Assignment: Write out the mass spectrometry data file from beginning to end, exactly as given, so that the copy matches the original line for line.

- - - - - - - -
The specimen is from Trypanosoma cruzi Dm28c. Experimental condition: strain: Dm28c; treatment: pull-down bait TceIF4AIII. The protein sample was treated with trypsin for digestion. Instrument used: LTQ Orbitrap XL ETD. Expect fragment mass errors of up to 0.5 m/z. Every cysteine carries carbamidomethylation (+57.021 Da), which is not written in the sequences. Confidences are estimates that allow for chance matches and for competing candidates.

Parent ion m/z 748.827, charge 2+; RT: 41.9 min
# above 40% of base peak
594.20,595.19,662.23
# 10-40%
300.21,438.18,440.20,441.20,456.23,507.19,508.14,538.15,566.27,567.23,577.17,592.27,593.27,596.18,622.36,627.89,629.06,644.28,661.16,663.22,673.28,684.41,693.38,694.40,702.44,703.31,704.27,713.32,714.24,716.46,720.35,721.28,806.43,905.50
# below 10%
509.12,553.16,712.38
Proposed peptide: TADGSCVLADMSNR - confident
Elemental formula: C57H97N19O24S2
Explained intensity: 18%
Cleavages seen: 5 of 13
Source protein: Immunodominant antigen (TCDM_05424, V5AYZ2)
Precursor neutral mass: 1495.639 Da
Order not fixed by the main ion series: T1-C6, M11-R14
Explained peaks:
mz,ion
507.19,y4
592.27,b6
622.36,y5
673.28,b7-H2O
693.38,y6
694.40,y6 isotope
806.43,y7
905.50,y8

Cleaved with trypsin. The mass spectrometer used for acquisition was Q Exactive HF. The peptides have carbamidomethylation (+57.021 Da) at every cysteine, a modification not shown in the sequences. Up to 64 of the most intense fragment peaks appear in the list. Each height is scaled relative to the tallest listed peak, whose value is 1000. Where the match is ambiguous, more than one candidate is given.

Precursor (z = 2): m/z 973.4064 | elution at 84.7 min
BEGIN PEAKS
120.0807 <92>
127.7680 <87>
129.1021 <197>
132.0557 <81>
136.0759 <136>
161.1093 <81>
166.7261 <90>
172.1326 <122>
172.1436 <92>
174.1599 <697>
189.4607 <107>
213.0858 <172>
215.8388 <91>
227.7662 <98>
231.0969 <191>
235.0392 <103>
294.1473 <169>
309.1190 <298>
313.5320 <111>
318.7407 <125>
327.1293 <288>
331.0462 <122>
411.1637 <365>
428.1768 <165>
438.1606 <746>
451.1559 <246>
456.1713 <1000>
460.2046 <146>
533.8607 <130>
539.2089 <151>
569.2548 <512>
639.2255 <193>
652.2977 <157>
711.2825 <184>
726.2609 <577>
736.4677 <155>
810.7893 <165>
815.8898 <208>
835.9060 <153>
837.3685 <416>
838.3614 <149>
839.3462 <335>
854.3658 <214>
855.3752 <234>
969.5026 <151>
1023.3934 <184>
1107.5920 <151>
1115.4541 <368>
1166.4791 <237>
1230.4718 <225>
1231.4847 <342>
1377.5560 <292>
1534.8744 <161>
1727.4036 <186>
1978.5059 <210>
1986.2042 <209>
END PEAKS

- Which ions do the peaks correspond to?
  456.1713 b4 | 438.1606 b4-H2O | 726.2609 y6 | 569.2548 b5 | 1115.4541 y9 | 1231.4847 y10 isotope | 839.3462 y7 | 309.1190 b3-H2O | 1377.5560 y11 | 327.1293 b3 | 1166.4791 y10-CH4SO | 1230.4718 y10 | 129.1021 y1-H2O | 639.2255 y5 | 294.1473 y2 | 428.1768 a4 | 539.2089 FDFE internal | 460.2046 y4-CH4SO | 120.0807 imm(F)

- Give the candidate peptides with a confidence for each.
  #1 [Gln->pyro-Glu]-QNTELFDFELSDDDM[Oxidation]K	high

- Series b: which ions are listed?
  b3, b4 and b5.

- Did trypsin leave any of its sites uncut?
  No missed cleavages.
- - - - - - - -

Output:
The specimen is from Trypanosoma cruzi Dm28c. Experimental condition: strain: Dm28c; treatment: pull-down bait TceIF4AIII. The protein sample was treated with trypsin for digestion. Instrument used: LTQ Orbitrap XL ETD. Expect fragment mass errors of up to 0.5 m/z. Every cysteine carries carbamidomethylation (+57.021 Da), which is not written in the sequences. Confidences are estimates that allow for chance matches and for competing candidates.

Parent ion m/z 748.827, charge 2+; RT: 41.9 min
# above 40% of base peak
594.20,595.19,662.23
# 10-40%
300.21,438.18,440.20,441.20,456.23,507.19,508.14,538.15,566.27,567.23,577.17,592.27,593.27,596.18,622.36,627.89,629.06,644.28,661.16,663.22,673.28,684.41,693.38,694.40,702.44,703.31,704.27,713.32,714.24,716.46,720.35,721.28,806.43,905.50
# below 10%
509.12,553.16,712.38
Proposed peptide: TADGSCVLADMSNR - confident
Elemental formula: C57H97N19O24S2
Explained intensity: 18%
Cleavages seen: 5 of 13
Source protein: Immunodominant antigen (TCDM_05424, V5AYZ2)
Precursor neutral mass: 1495.639 Da
Order not fixed by the main ion series: T1-C6, M11-R14
Explained peaks:
mz,ion
507.19,y4
592.27,b6
622.36,y5
673.28,b7-H2O
693.38,y6
694.40,y6 isotope
806.43,y7
905.50,y8

Cleaved with trypsin. The mass spectrometer used for acquisition was Q Exactive HF. The peptides have carbamidomethylation (+57.021 Da) at every cysteine, a modification not shown in the sequences. Up to 64 of the most intense fragment peaks appear in the list. Each height is scaled relative to the tallest listed peak, whose value is 1000. Where the match is ambiguous, more than one candidate is given.

Precursor (z = 2): m/z 973.4064 | elution at 84.7 min
BEGIN PEAKS
120.0807 <92>
127.7680 <87>
129.1021 <197>
132.0557 <81>
136.0759 <136>
161.1093 <81>
166.7261 <90>
172.1326 <122>
172.1436 <92>
174.1599 <697>
189.4607 <107>
213.0858 <172>
215.8388 <91>
227.7662 <98>
231.0969 <191>
235.0392 <103>
294.1473 <169>
309.1190 <298>
313.5320 <111>
318.7407 <125>
327.1293 <288>
331.0462 <122>
411.1637 <365>
428.1768 <165>
438.1606 <746>
451.1559 <246>
456.1713 <1000>
460.2046 <146>
533.8607 <130>
539.2089 <151>
569.2548 <512>
639.2255 <193>
652.2977 <157>
711.2825 <184>
726.2609 <577>
736.4677 <155>
810.7893 <165>
815.8898 <208>
835.9060 <153>
837.3685 <416>
838.3614 <149>
839.3462 <335>
854.3658 <214>
855.3752 <234>
969.5026 <151>
1023.3934 <184>
1107.5920 <151>
1115.4541 <368>
1166.4791 <237>
1230.4718 <225>
1231.4847 <342>
1377.5560 <292>
1534.8744 <161>
1727.4036 <186>
1978.5059 <210>
1986.2042 <209>
END PEAKS

- Which ions do the peaks correspond to?
  456.1713 b4 | 438.1606 b4-H2O | 726.2609 y6 | 569.2548 b5 | 1115.4541 y9 | 1231.4847 y10 isotope | 839.3462 y7 | 309.1190 b3-H2O | 1377.5560 y11 | 327.1293 b3 | 1166.4791 y10-CH4SO | 1230.4718 y10 | 129.1021 y1-H2O | 639.2255 y5 | 294.1473 y2 | 428.1768 a4 | 539.2089 FDFE internal | 460.2046 y4-CH4SO | 120.0807 imm(F)

- Give the candidate peptides with a confidence for each.
  #1 [Gln->pyro-Glu]-QNTELFDFELSDDDM[Oxidation]K	high

- Series b: which ions are listed?
  b3, b4 and b5.

- Did trypsin leave any of its sites uncut?
  No missed cleavages.